Operation Money Trail is a year-long, ongoing investigation into a multi-million dollar scheme to launder money through bogus shell construction companies, and undermine the ability of honest workers and construction companies to compete throughout South Florida.
“This was a large-scale, highly organized scheme,” said Florida’s Chief Financial Officer Tom Gallagher, who oversees the Department of Financial Services and Division of Insurance Fraud. “Those involved in this scam should be prosecuted to the fullest extent of the law.”
According to investigators, the first step in the conspiracy included setting up bogus construction companies. These companies had no employees, no equipment, and their owners never had any intention of building anything but their own bank accounts. These fake companies would obtain worker’s compensation insurance, and head out into the workplace to take work away from legitimate laborers working for legitimate construction companies.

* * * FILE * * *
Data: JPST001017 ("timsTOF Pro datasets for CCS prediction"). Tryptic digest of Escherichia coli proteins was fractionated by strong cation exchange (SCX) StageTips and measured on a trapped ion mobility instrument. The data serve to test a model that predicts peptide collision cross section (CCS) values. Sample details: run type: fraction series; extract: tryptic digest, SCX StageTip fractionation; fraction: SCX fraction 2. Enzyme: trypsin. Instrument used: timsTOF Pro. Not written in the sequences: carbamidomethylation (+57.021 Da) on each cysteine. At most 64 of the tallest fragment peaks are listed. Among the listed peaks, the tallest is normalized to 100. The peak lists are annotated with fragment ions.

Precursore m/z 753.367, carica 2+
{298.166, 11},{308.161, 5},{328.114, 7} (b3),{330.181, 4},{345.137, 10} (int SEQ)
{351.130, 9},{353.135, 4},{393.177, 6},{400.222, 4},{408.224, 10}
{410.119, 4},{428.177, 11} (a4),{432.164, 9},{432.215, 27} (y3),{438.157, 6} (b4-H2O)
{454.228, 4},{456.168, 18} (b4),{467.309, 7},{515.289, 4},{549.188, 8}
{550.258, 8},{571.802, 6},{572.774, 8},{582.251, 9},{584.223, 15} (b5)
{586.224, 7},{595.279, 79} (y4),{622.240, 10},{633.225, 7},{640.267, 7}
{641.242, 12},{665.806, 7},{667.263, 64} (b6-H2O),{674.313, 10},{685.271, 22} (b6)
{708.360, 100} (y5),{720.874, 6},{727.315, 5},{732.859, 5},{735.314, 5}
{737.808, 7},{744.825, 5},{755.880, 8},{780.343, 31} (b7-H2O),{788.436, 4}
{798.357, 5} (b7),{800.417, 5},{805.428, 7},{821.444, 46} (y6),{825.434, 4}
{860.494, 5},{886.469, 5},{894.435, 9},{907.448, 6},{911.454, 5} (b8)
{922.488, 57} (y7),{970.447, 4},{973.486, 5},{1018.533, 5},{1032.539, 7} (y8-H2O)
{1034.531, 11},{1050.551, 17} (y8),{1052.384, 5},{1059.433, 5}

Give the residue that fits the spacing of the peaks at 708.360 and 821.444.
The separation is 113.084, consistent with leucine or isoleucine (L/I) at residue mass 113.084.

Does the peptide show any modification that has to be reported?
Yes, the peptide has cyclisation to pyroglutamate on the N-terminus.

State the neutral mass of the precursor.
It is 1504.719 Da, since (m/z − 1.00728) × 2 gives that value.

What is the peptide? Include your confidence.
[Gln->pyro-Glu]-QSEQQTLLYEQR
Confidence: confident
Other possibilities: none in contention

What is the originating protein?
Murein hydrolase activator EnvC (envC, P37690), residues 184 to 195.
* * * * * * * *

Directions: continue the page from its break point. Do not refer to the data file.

As a result of Operation Money Trail, approximately $1,000,000 has been frozen in several accounts, and approximately $950,000 in cash has been seized.
The contractor would be asked to write a substantial check to the shell company for work the shell company never had any intention of doing. The representatives of the shell companies would then take that check to a check cashing store. The check cashing store would cash the check made out to what was known to be a bogus company, and take a 5% cut of the total for itself. Then the store would give the cash to the bogus company. The bogus company would also take a cut of the money, but then give the remainder back to the original contractor who wrote the check. That contractor would then arrange for under-the-table laborers to be hired to do the work, and keep the remainder of the cash.